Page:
Today's Quote

“If people let government decide what foods they eat and what medicines they take, their bodies will soon be in as sorry a state as are the souls of those who live under tyranny.” Thomas Jefferson

Tuesday, December 4, 2012

Reflections on Saving Time on the Farm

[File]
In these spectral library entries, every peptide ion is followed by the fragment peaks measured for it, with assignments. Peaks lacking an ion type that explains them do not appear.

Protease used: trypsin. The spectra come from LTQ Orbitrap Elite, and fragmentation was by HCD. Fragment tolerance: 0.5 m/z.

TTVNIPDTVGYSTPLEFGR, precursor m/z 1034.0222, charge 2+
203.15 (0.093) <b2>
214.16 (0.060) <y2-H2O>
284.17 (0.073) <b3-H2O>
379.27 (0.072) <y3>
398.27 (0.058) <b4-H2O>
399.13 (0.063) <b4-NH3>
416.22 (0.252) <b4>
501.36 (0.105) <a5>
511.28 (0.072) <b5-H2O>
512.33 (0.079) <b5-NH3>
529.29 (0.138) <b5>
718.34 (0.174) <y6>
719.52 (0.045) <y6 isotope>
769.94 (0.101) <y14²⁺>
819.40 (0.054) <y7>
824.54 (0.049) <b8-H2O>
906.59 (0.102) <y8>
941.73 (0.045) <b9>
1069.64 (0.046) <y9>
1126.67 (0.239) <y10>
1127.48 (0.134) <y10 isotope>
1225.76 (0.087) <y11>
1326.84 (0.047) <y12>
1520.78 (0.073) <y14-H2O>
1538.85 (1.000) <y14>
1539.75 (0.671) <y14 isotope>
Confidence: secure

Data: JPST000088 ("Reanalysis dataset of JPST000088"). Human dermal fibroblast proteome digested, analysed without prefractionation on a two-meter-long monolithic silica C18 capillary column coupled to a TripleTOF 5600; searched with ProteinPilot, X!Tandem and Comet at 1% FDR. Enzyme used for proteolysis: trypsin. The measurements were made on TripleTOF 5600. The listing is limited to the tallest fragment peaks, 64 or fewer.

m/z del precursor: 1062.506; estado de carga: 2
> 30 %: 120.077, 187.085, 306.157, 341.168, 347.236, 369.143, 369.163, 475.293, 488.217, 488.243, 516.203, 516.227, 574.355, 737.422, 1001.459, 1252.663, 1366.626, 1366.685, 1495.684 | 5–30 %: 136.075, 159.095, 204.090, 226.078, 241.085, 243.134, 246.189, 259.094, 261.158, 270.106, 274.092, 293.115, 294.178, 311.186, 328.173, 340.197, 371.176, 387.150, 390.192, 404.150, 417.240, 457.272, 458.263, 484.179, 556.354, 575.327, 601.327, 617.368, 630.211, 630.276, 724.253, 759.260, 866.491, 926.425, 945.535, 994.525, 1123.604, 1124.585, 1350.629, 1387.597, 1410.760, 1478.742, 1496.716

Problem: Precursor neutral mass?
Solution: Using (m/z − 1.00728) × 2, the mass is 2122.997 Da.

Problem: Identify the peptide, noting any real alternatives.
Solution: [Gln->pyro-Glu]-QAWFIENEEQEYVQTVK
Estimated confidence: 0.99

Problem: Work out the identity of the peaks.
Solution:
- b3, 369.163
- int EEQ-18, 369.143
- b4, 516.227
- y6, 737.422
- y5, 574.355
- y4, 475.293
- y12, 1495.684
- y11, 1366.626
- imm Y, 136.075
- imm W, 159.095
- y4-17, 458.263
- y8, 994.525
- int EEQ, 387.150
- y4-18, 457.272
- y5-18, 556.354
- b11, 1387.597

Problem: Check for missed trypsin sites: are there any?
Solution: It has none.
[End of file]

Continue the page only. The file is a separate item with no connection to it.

Time has become something that is very precious to me. I don't know if turning 40 or 41 had anything to do with that or not. It might have been that I always felt like I had no time for the things in life that I really enjoy. Don't get me wrong I love our life and the things that I do, but there are leisure activities that I enjoy also. Things that are mine and only mine, things that make me...well me. Those things get pushed to the side in the busy life of trying to homeschool, keep the house, and do the farming. With this life it is very easy to get caught up in being only part of yourself, the part that enjoys hard work and challenges that come along with farming. So this past year has really been about getting that other part of me back at least to some extent. No, I still won't have the time to immerse myself in a painting to the point where I live eat and breathe the painting until it is finished. I once ate nothing but chicken and rice soup for a week while working on a painting. Those were the days before children. However, a couple of hours a week shouldn't be too much to ask. So, this past year I have set out to make my life easier so that I can manage to carve out those few extra moments to be the other side of me. Here are a few of the things that have helped and some things that I am still working on and hope to have finished by the first of the year. I will separate them out by category. Garden 1. Mulch is my very best friend. I mulch heavily and anytime I have a few extra moments it doesn't take long to rake up a couple wheelbarrow loads of mulch and dump them in the garden pathways. I now keep the garden heavily mulched and the weed issue well isn't. 2. Biodynamics-deep beds, heavily composted are invaluable at saving me time. Why? Because I don't have to worry about water and I don't have to worry about weeds because the plants are so close together that the weeds that do get in there are stunted and not much of an issue. Things grow even if I neglect the garden. 3.Stop trying to grow everything. I used to grow corn which was a huge waste of my time and resources simply because we don't use much, don't eat much and it requires a lot of care. Corn needs loads of water down here in the south. It would take me an hour just to water the corn. We eat so little that it is much more worth my time and money to go to the farmer's market and buy it from some other poor sap...cough..farmer... 50.00 has enough corn in our freezer to last us from harvest to harvest and saves me hours of watering, weeding, and harvesting. 4. Take some time off...for folks up north you have no choice but to take winter off unless you are utilizing a greenhouse. I take the summer off with very little in the garden. Tomatoes and okra are about the only things going in the garden by July. Down here in the deep south it is just too hot. Livestock- 1. Build a routine..having a routine means that livestock chores are not that hard. I can do the morning milking, feeding and barn cleanup in an hour in the morning. Since I am fresh in the morning and have more energy than the evening, I do more during that time. I don't hay twice a day, I put out all the days hay in the morning. They nibble all day on it. Nightime feeding takes me about 20 minutes. 2. Put things where you need them. We now have 3 barns...the goat barn, the horse/rabbit barn and the pig "barn" (more of an area really). Chickens are right next to the goats. We keep goat stuff in the goat barn, horse and rabbit stuff in the horse barn and since the pigs are in between we keep that in the goat barn and start there...see routine. I can't tell you how much walking and toting this saves. 3. Keep number manageable and down to what you need, not what you fall in love with. This can be a hard one. Previously, I would never butcher a doe or get rid of one of my girls. However, as the herd grew in size I realized that I really didn't need that many girls and those that weren't producing or producing well needed to go. I still have a couple that might be going soon. I don't want to milk 7 goats every morning. 3 is good, 4 is manageable. Home- 1. De-clutter. Clutter is time consuming because you have to spend two hours moving the clutter so that you can spend 1 hour cleaning. I can no longer deal with stuff. I have spent the better part of the year having major cleanouts and getting rid of stuff. Have a place for everything, if you don't have a cabinet, or drawer home for something then hang it on the wall and if you can't do that then do you really need it? or do you really need what is in the cabinet that it could go in? 2. Develop routines to keep it down to a manageable level. Every morning I wipe down the bathrooms. It takes me 15 minutes tops in my morning routine and my bathroom is always clean. Each evening after my little one's bath the tub gets scrubbed down and rinsed while she is putting on her pj's. Take about 5 minutes. Make the bed as soon as the last person is out of it. It takes 5 minutes and makes a room look so much tidier. Fold and immediately put away all laundry as soon as it is done. Takes just a few minutes and then you aren't looking at that stack of laundry all day that keeps building as it comes off the line or out of the dryer. 3. Keep things where you need them. I don't keep all cleaning supplies in the same spot. I keep them where I use them. Saves time going to get them. 4. Swiffer is your friend. Those dusters are the best home cleaning expense that I spend money on. It takes time to polish furniture, but it takes minutes with a swiffer duster to dust the entire house from top to bottom. Dust is a no no here with our allergies and living in the country unfortunately means lots of dust. The floor dusters are great too in that they take minutes to sweep and dust all the floors. 5. Something I am working on is packing up my glass, heirlooms and collectibles. I have been the family heirloom keeper all my adult life. I have 3 sets of china. Really who needs 3!? So, I am doing what my great grandmother did. First, I am taking certain heirlooms and packing them in boxes for the girls. They will get these boxes when they get their own homes. Second, I am packing things up that will be rotated through the year. I am thinking of 3 rotations, maybe 4 with the seasons. My great-grandmother did this twice a year. She packed up half of her beloved collectibles and put them in a storage room that they had. Then halfway through the year the boys had to bring those boxes out and she rotated what she had packed with what was out. The stuff packed was then put on display and the other was packed away for the next 6 months. Makes cleaning much easier, freshens the house decor, and you enjoy these things much more. So now, that I have gotten rid of things not needed or wanted I am packing and downsizing the rest. Tools- 1. Keep them organized and have a tool place. Moving all the tools except barn clean-up things into one area has helped save me so much time. We are notorious about leaving tools somewhere. My grandfather would be ashamed, he taught me better than that. My husband is worse than I am. Having an organized tools spot means that you want to put the tool back where it belongs and where it can be found. I used to spend forever hunting for the tool I needed to do the job. 2. Keep a small tool box in the house for small things. This saves me time in that I don't have to go outside to get a screwdriver, or a hammer or etc. I have a small toolbox in the house for small little repairs or odds and ends. 3. Keep tools clean and ready to use. Nothing is more aggravating than going to get a tool and it needs a blade changed or whatever. Then you have to stop what you are doing, take care of the tool and you have wasted time getting the job done. When you finish using a tool clean it maintain it and put it back ready to grab and go the next time you need it. When wood splitting day is over the axe head is sharpened and ready to pick up and use then next time wood is split. You get the picture. 4. Keep extra parts on hand. I can't tell you how much time we have wasted over the years by not doing this. Say your in the middle of weed eating and the string runs out. You go to the tool room and there is no more string. So then you get in your car go to town 30 minutes away, get more string 15minutes in store (if you don't get distracted looking at something else, drive the 30 minutes back home and finish the weedeating. See you wasted an hour and 15 minutes minimum and in that time the weedeating could have been done. When I buy replacements, I buy two so that I have what I need and when I use one up I replace it. This saves so much time and wasted energy, plus helps during those times when you are broke and don't have the money to spend on weedeater string or extra staples for the staple gun. So those are my best time saving tips. I am actually beginning to see the point where I might be able to get to do some sewing or some painting or even just sit down and read a book. Amazing, I might get to be me again! Blessings, Kat